Well now let’s talk about why the armadillos are getting into your yard. It’s simple, the yard is a PERFECT place for the armadillos to create a shelter, they will create burrows underneath your home, ac handler or shed. It’s hot, it’s nice and comfy with the shade, there are no outside elements like rain or wind so they are protected, and best of all, there are no predators or enemies. If I was an armadillo I sure would rather live in a burrow in the yard then out in the wild! So, you take the perfect conditions of your yard as a shelter, food in and outside of the garden, and you just gave the armadillo all the things that they want to live. Why would they ever want to leave your residence? Free rent, free buffet, cozy bed, and that’s why you have armadillos in your lawn.
10 Simple Steps for Effective Armadillo Removal & Control
First step is to Identify that you do actually have a problem. Is your yard being torn up by armadillos? Are you hearing REALLY really loud noises on the lawn? Are your trash cans being knocked over every night and trash spread out all over your yard? Well if you have these signs of an armadillo infestation then keep reading. What I normally like to do and tell my customers when they suspect that they are dealing with a nuisance armadillo is document it. So make sure it is an armadillo, since all animal removal methods are different. If it’s not an armadillo in the yard, then check out my other how to removal pages.
Check the property and lawn for armadillo feces. Are you seeing armadillo poop like this in your yard or in your pool? Are you seeing armadillo paw prints in your garden, on the driveway, in the lawn, on the pavement, do you see armadillo tracks? Are the armadillos digging up the yard?
Confirm the activity on the exterior is indeed armadillos. The next step is to see if they have made it into the yard or not. You will not always hear armadillos on the lawn. They can be agile, they can be quiet, and armadillos on the lawn are not always loud. What you want to do is get in the yard and perform an inspection. Any time you think that you have animals on the lawn, especially armadillos on the lawn, you want to be 100% careful and safe. If you do not feel safe or do not want to take the chance call me, Brendan Mangnitz, and I can talk to you over the phone and even do an inspection for you or send you one of my inspectors to help out. If you do want to do the inspection then continue reading!
Anytime that you inspect the yard for armadillos there are a few things that you need to keep in mind. Armadillos are dangerous, they are territorial, they are nasty and have tons of bacteria, so you want to make sure you are prepared. Armadillo feces is one of the most bacteria infested feces that we deal with here so you want to make sure you wear a respirator. There are a few issues with armadillo feces that I will touch on to make sure you are protected, get it removed, and your lawn and garden is contamination free.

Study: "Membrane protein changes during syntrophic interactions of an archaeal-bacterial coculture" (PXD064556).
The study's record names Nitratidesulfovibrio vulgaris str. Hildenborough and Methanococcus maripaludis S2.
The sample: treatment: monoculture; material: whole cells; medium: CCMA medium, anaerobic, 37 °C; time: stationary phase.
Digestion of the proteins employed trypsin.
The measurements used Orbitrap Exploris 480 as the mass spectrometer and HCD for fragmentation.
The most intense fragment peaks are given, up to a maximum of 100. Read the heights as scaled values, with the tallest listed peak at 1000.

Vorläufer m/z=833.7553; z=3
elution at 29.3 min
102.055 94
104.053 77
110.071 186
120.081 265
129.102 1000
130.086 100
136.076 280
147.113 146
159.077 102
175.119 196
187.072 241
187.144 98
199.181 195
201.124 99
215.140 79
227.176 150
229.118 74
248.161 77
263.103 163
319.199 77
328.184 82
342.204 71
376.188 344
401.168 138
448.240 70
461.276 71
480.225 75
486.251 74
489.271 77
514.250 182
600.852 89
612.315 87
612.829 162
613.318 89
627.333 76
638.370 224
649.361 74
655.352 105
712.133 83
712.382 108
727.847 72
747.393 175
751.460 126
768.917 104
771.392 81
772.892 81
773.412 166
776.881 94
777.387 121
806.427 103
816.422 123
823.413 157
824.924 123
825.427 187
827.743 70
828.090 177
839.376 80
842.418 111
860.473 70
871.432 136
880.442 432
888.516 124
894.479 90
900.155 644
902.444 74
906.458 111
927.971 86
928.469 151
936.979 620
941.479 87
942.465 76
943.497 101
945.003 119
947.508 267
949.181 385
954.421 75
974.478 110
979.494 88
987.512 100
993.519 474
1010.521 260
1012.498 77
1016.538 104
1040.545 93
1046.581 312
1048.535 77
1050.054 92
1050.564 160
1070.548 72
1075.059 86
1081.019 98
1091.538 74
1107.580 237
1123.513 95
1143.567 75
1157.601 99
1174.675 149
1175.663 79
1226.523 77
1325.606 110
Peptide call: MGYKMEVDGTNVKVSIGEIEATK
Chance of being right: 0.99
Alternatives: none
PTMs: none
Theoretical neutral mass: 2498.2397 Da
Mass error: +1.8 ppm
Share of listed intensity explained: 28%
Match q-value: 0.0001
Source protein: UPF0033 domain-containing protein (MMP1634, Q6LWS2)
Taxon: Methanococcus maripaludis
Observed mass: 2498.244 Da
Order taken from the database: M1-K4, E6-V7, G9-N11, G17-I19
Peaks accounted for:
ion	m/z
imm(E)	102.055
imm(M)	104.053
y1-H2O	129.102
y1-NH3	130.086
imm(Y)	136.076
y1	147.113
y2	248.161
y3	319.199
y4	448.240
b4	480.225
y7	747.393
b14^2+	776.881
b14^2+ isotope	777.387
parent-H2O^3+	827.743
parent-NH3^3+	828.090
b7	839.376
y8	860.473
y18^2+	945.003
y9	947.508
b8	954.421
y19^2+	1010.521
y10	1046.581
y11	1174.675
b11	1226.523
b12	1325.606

You will want to make sure you wear safety glasses and gloves. Make sure you are using the tools to trap armadillos. This is what you want when you do an inspection, if you are doing an inspection of armadillos in the yard yourself you do not want to come in contact with a mother armadillo, she may get defensive and you do not want to run the chance of her attacking you! Once you are certain the armadillo is out of the yard, go ahead and take out your flashlight and do an inspection remember to walk your yard, and look for any tracks, holes in the yard, or burrows under the home. Also, remember to check the garden and any shrubs for armadillo activity. Walk around the yard and look for the evidence of an armadillo infestation. Do you see armadillo poop? Do you see urine? Do you see Armadillo trails? If you do then you can confirm that you are having an issue with armadillos in the yard. If you do not see any of the signs, great, you caught the issue before it became a real big problem. Next you will want to close off any of the openings in the garden to prevent future armadillos from coming in. If you do not have them in the yard but just in the garden you still want to close off these openings or access points leading to your garden, you can do this by fencing and building barriers, otherwise it’s only a matter of time before the armadillo will want to explore and go into your yard. It's always a good thing to be proactive and preventative when dealing with armadillos. The damage and destruction armadillos can cause can get into the thousands of dollars. After you trap the armadillo, you will want to relocate the armadillo to a safe area.
That is my How to Guide when it comes to armadillos on your property and how to remove them. Like I have mentioned, my name is Brendan Mangnitz, I have being doing pest wildlife and armadillo removal now for over 6 years. I have worked and trained hundreds of people over the past several years. It takes time, skill, and patience but removing armadillos can be dangerous, but is also something that we deal with on a daily basis here. Armadillos have learned how to thrive and do great in the urban setting. This is not something that is going away. With more and more houses coming up everyday, more land being constructed and developed we will always have issues with armadillos in the garden and lawn. Just read and learn how to protect yourself you family and your home and you should be good to go. If you have any questions you can email directly at firstname.lastname@example.org or call my cell 1-321-236-9031 any time of the day or night 24/7 THANKS!